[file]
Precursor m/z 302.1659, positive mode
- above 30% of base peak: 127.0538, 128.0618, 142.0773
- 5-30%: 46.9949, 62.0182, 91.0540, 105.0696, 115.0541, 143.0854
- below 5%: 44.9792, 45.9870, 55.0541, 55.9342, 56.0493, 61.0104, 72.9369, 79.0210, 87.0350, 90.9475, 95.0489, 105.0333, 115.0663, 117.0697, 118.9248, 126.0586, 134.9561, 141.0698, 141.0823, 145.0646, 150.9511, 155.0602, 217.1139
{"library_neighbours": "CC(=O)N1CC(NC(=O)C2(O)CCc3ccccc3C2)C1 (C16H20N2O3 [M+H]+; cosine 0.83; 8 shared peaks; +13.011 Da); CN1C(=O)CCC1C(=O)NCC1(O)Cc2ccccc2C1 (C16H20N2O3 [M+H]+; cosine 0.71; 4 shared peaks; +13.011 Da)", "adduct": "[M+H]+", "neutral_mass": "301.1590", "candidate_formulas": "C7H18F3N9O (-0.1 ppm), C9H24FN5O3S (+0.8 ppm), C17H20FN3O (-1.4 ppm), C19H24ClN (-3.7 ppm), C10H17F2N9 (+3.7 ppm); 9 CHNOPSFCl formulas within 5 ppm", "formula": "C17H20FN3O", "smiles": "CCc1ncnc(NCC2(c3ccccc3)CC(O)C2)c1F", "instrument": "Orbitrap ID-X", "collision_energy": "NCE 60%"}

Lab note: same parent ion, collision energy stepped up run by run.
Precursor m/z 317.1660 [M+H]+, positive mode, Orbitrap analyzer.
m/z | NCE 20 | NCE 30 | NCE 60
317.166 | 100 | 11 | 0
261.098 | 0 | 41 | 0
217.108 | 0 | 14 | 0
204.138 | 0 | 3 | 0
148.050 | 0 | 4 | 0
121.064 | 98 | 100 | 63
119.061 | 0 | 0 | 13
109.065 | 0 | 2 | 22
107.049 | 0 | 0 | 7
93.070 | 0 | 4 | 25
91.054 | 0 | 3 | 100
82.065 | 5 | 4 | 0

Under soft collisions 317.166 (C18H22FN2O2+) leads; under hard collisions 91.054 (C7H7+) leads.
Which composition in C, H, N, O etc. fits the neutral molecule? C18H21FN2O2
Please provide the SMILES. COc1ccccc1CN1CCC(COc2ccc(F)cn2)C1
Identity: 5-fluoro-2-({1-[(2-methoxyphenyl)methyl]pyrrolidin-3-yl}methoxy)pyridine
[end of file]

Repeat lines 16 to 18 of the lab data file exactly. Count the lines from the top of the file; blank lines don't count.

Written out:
109.065 | 0 | 2 | 22
107.049 | 0 | 0 | 7
93.070 | 0 | 4 | 25